This is probably almost enough for a Shared Reading session by the time we’ve really read it and considered Dolly’s words. I’d first want to stop and think about Dolly, who tells us about her own relation to her own thoughts:

but whether I’ve got hold on it now, or can anyways bring it to my tongue’s end, that I don’t know. For I’ve often a deal inside me as’ll never come out;

This uneducated, illiterate, country woman is a thinker, though she doesn’t have as much language as she needs for some of the complicated things she needs to think about. I would be keen to consider how many of us have thoughts or feelings or ways of knowing inside us that can’t come out, and for me this would be a chance to introduce a really big thought into the group. That thought comes from the psychotherapist Wilfred Bion and I’ve written about it here and elsewhere before because it seems to me central to some of our biggest problems.

If a person cannot ‘think’ with his thoughts, that is to say that he has thoughts but lacks the apparatus of ‘thinking’ which enables him to use his thoughts, to think them as it were, then the personality is incapable of learning from experience. This failure is serious. Failure to eat, drink or breathe properly has disastrous consequences for life itself. Failure to use emotional experience produces a comparable disaster in the development of the personality.

W.R.Bion, Learning From Experience

Dolly is one of those remarkable human beings whose power of thought is so great that she finds ways of thinking – using her emotional experience to understand life and lives – all that stuff she refers to as ‘a deal inside me as’ll never come out’ – without much in the way of formal language to help her do so.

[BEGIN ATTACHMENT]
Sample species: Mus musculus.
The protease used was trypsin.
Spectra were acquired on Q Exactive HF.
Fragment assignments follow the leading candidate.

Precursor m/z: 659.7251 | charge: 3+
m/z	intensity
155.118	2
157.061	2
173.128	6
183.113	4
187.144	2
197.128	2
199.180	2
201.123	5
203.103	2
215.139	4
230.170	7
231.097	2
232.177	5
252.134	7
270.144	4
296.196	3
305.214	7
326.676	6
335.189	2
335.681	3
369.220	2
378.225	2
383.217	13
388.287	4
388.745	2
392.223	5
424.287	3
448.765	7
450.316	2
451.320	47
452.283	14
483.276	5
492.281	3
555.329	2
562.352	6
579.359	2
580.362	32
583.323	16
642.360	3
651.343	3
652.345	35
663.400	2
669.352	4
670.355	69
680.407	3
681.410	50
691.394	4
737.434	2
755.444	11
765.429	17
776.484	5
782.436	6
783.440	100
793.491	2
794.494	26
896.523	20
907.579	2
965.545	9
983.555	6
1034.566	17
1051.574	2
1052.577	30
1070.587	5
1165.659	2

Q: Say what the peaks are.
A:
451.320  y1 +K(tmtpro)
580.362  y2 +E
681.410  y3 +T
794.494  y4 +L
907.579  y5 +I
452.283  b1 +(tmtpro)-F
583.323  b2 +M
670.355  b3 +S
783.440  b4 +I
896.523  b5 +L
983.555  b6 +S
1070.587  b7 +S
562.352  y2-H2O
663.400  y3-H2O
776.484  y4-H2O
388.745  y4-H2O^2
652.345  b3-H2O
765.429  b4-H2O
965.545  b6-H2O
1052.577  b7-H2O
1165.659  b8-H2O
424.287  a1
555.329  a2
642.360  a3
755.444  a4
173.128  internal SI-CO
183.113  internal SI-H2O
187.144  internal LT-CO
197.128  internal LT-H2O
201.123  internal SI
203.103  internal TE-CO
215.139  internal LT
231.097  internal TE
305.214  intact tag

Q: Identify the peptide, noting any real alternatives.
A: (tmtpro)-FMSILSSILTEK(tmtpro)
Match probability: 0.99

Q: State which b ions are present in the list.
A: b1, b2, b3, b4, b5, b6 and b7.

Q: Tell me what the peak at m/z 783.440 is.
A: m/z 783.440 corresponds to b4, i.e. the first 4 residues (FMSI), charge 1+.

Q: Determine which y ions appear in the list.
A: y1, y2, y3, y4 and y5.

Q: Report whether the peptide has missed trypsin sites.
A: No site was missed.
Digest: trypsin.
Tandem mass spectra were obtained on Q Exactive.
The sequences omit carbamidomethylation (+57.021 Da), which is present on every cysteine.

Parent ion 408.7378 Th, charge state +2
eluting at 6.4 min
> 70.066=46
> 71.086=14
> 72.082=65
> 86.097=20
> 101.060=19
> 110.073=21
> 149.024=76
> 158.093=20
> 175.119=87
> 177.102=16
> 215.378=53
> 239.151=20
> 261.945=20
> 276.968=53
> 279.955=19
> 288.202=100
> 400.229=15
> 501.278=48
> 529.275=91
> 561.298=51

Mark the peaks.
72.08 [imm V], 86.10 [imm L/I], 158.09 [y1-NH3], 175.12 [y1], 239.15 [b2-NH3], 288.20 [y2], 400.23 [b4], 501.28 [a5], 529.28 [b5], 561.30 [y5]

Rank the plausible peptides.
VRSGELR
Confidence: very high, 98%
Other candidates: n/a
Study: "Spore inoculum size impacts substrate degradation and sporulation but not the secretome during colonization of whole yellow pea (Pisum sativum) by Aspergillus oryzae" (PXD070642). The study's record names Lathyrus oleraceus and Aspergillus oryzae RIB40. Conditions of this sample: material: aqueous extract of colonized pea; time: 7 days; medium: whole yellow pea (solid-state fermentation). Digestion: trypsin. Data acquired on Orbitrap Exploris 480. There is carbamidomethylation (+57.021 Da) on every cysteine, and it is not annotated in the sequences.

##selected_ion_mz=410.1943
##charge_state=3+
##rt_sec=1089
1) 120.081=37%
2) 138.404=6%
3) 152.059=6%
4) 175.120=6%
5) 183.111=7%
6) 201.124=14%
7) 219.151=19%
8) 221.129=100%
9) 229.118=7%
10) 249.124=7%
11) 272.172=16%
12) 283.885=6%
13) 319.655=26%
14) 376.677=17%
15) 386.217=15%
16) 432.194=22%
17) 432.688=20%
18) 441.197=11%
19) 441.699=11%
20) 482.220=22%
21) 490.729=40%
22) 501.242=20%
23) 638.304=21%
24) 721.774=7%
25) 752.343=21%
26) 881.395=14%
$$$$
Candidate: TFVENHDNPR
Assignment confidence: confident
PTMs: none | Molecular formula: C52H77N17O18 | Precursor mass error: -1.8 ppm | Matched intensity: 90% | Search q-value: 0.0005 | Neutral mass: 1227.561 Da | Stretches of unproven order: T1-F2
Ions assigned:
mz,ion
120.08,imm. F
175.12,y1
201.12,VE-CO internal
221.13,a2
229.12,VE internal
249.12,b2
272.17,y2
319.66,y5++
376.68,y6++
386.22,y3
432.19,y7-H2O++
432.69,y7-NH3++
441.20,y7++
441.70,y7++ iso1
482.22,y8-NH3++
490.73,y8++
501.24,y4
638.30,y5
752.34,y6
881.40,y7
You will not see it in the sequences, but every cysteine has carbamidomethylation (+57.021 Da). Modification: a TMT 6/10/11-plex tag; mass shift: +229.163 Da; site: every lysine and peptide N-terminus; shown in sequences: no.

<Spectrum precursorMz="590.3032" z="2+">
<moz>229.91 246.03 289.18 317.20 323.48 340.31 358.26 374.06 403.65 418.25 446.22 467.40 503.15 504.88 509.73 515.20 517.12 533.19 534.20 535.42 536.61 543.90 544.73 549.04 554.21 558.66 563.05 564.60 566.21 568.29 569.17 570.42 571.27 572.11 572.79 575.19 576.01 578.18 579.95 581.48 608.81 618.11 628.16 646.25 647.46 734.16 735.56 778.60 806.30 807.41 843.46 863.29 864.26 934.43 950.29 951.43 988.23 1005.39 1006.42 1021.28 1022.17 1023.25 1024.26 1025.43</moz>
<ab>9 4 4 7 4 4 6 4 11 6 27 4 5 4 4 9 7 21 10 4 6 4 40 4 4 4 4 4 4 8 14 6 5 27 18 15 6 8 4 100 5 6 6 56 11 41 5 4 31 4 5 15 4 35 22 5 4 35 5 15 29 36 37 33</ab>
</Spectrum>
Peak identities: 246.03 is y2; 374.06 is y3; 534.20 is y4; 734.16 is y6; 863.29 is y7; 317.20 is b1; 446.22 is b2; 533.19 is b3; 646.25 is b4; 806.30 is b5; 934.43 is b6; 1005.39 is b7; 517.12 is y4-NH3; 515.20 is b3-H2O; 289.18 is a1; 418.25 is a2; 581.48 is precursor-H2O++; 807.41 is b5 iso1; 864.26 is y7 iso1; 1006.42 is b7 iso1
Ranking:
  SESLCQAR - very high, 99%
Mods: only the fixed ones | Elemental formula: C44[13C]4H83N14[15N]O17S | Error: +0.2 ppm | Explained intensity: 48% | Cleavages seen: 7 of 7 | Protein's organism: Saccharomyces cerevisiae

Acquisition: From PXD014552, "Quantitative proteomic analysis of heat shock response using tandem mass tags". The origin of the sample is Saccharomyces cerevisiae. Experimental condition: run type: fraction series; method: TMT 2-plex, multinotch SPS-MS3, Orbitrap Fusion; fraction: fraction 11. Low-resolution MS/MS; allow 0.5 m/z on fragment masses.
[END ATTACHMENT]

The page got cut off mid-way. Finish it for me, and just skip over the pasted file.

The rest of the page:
And what is ‘thought’ anyway, in such a context? It’s not an academic, or even a rational, spelling an argument out by logic. It feels deeper than that. I’m thinking more of a deliberate, concentrated engagement with life, but an engagement, a grappling with, that takes place internally. As a maker, say a cook or a potter, grapples with the physical materials of their trade, a thinker like Dolly Winthrop grapples mentally with the stuff of life. Not in language perhaps but in pure thought/feeling, in gut responses.

Would you take the Bion quotation to a Shared Reading group? Why not? I’m really interested in it and I think it helps me think some things about the experience of being a human…Would you take it to any Shared Reading group? No, I@d take it somewhere where  I thought there would be readers who because of our previous Shared REading would be able to  respond with some sort of confidence. But I’d still take it 80% of groups I’ve been in. People are intersted in thinking – trust them!

But to return to the text! Dolly, thinking in  her  own feeling way, finds thoughts forming when she is tending the sick or doing other practical things for people in the village and,

it comes into my head as Them above has got a deal tenderer heart nor what I’ve got–for I can’t be anyways better nor Them as made me; and if anything looks hard to me, it’s because there’s things I don’t know on; and for the matter o’ that, there may be plenty o’ things I don’t know on, for it’s little as I know–that it is.

Now I probably need to stay here a while to  feel out my responses to this, and  those responses come on a number of levels.